“Something like that.” Once I’ve got him fixed up, I get him a glass of water and some aspirin and bring him an ice pack. “You can sleep it off in Bonnie’s room,” I offer. “She’s out tonight and I know she won’t mind.”
“She’d better not. I made her come three times that night.”
I choke out a laugh. “How kind of you.” Man, it seems like ages ago that Evan and Bonnie had wandered down the beach together. A day later, she was already chasing after her next conquest. No muss, no fuss between those two.
I prop him on the edge of Bonnie’s bed and proceed to undress him in the most clinical of manners. I try not to stare at his body and compare it to Cooper’s, but it’s difficult. His chest is right there, and yes, it’s as muscular as his brother’s. No tattoos, though. At least until I help him roll over and realize he has a huge one on his back. It’s too dark to make out the ink.
“Thank you,” he says once he’s lying down.
Though he doesn’t offer more than that, I know it’s sincere. Whatever is going on between him and Cooper, it’s enough that turning to me for help was the more attractive option. I take it as a step in the right direction that Evan trusts me this much. Baby steps.
I pat him gently on the head, as if he’s a child with a slight fever. “You’re welcome.”
The next morning, I’m getting ready for class when Evan bursts out of Bonnie’s room with his phone to his ear.
“Yeah, I know, I know. I’m on my way. I said I heard you, fuck.” He’s stumbling around trying to pull his jeans up while rummaging through Bonnie’s room for something. “Ten minutes.”
When I question him with a look, he holds up his fingers to mime dangling keys. Keys! I still have his Jeep keys in my room. I dash off and grab them, then toss them at him. He snatches them easily from the air.
“No,” he says into the phone. “Dude, I’m leaving right now, chill the fuck out.”
I mouth at him, to which Evan nods his head. I hold my hand out for the phone. He’s skeptical at first, then relents.
“Here, the princess wants to talk to you.” This time, instead of a sarcastic sneer, there’s a smile in his eyes. Maybe a plea.
“Hey,” I say, not giving Cooper a chance to cut me off. “I invited Evan out for breakfast but the place was slammed and I lost track of time. I just had to order the soufflé, you know.”
“Breakfast, huh?” He’s wary, of course. As he should be.
But I stick to the story. “Yeah, I thought it’d be a chance for us to chat, you know? A little family time.”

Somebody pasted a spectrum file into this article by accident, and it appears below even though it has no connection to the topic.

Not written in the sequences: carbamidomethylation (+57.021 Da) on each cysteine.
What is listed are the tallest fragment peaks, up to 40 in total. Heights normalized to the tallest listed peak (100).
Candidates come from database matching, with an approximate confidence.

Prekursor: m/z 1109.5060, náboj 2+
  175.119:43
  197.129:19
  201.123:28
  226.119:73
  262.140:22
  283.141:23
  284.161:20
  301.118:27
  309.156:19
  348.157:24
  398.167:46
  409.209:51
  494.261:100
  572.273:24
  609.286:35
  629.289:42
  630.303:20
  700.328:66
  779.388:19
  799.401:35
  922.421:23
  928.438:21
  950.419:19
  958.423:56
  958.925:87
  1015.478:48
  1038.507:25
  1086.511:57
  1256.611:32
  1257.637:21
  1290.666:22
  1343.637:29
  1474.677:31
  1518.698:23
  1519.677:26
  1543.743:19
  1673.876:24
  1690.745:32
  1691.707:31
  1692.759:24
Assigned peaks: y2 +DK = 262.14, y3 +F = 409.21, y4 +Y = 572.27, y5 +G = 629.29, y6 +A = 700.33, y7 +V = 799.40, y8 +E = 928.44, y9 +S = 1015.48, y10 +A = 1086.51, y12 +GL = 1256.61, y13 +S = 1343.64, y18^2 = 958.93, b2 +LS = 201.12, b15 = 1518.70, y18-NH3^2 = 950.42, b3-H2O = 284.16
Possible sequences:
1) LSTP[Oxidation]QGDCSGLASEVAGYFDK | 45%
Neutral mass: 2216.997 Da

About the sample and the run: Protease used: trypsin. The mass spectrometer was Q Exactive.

I can practically feel Cooper’s eyes rolling through the phone.
“Whatever. Tell him to get his ass to work.”
“K, smooches, bye,” I sing sweetly, because the more I throw Cooper off balance, the more he’ll accept this completely preposterous premise. Ending the call, I hand the phone back to Evan. “I think he bought it.”
He gives me a look of confused amusement. “You’re a life-saver.”
“I know. Now can I ask why I’m lying to your brother?”
Running his hands through his hair, Evan sighs. He’s the type who hates explaining himself. I get that. But fair’s fair.
“Coop’s already on my case,” he says reluctantly. “If he finds out about last night, he’ll force an intervention on me or some dumb shit.”
“Do you need one?” I know Cooper’s been concerned that Evan is spiraling, but he hasn’t told me any specifics. Judging by last night, I suspect booze and fighting are possible culprits.
“Definitely not,” Evan assures me.
I’m not sure who he’s trying to convince, but it doesn’t work on either of us.
I let out a breath. “Make me a promise.”
He rolls his eyes. It’s these times I forget he and Cooper are two different people.
“I’ll cover for you as long as you’re honest with me. If you won’t talk to Cooper, I’ll feel better if you at least let me keep an eye on you.”
“I don’t need a babysitter.” He punctuates that with a dark scowl.
Yup. I get why they fight so much. Cooper’s overbearing and Evan is an obstinate ass. Together they create a perfect storm.
“I don’t want to be one,” I tell him. “So how about we settle for friends. Deal?”
He licks his lips to smother a grin. It’s almost charming. “Alright, princess. Deal.”
We shake hands. I give it about a fifty-fifty chance that he holds up his end of the bargain. Still, it’s miles from where we started, and I’m smart enough to take what I can get.
Mac’s got yet another inspection at the hotel today, so I take the afternoon off to go there with her. She says it’s so I can translate for her, but I think she’s nervous about what she’s gotten herself into. Can’t blame her. Even if I had boatloads of family money, jumping into something as complex as renovating a hotel—not to mention running the damn thing—would make me a whole lot of anxious too. So as the inspector does his thing, Mac and I hang out on the boardwalk waiting for the verdict.
“I’m starting to think one does not simply buy a condemned hotel,” she says glumly.
I can’t help a smile. “That so?”
“Yup.” She bends to pet Daisy, who’s sitting at her feet. That dog doesn’t leave me alone for a second when we’re home, and then as soon as Mac comes around, she doesn’t know me.
“You can walk away.” From what I understand, the final sale of the property is still pending the completion of this last inspection. Crossing